Broadband internet services are playing an ever more central role in the lives of the UK’s consumers and citizens. Recent research by the Communications Consumer Panel concluded that households with broadband regard it as an essential utility, as important as electricity, gas or telephony. In its Digital Britain report, the Government confirmed its intention to deliver broadband access of at least 2Mbit/s to virtually all UK households by 2012. It has also proposed the creation of a new independent fund to extend next-generation super-fast broadband services to areas where it is not commercially viable to do so.
This research report provides important insights into the current performance of the UK’s broadband networks, and in particular the actual download speeds that consumers receive. Speed has become more significant as people increasingly use the internet to download video and audio, but consumers have lacked reliable information on the actual speeds delivered by ISPs. Our consumer research has shown that speeds are the single biggest cause of dissatisfaction in relation to broadband.
The research has been a huge undertaking, involving the installation of hardware monitoring equipment in the homes of a representative sample of over 1600 UK broadband users. During the six months of data collection we have run around 60 million tests in total. We believe that this research uses the most robust technical methodology ever used to capture broadband performance data and we have taken great care to ensure that the data we present from this research is representative of UK broadband users as a whole, and also enables like-for-like comparison between providers. We are very grateful to technical partner SamKnows both for supplying the technical methodology and also assisting in the collection and interpretation of the data, to market research partner GfK NOP Ltd for recruiting and managing a representative panel of UK broadband users and collecting and collating survey data, and to Professor Andrew Chesher (Fellow of the Royal Statistical Society) for his contribution to and independent expert validation of the statistical methodology we have employed in this analysis.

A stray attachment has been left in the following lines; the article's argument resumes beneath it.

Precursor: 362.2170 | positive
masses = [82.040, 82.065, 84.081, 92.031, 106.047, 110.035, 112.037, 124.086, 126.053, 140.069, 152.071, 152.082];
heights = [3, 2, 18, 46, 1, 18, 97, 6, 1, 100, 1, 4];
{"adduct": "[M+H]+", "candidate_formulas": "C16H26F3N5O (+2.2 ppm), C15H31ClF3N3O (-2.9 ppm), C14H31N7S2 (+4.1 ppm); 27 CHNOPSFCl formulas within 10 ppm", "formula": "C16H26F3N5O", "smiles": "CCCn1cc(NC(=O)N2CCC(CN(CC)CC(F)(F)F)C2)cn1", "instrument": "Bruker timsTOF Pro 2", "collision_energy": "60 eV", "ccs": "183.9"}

Our research has confirmed that actual broadband speeds are significantly below the advertised headline speeds. In part, this is because DSL broadband slows as customers get further from the exchange. But we also found that speeds slowed down during peak times and that this affects both DSL and cable broadband services.
We have already taken steps to help ensure that consumers are not misled on speeds as a result; under the voluntary Code of Practice on Broadband Speeds (‘the Code’) which came into force in December 2008, internet service providers (ISPs) are required to tell customers the maximum speed they can expect and must also explain why actual speeds differ from headline speeds. It is essential that ISPs comply with the Code’s requirements, particularly as faster broadband services with higher headline speeds are introduced.
Our research found that there are small but significant differences between the performance of individual ISPs over the period we conducted the research, largely driven by the access technology employed and the capacity of their networks.
This report is an important step in understanding the factors that affect broadband speed and performance. Publication of this research should help consumers understand more about the factors which determine broadband performance. In turn, operators will have greater incentive to compete on actual performance, and invest in newer access technologies and increased backhaul capacity in order to provide consumers with faster broadband services. Publication of this research is part of our broader strategy in relation to super-fast broadband of stimulating timely investment through effective competition and promoting consumer understanding. It provides much new valuable insight into the UK’s broadband market and we hope it proves to be a useful reference source for consumers and our other stakeholders.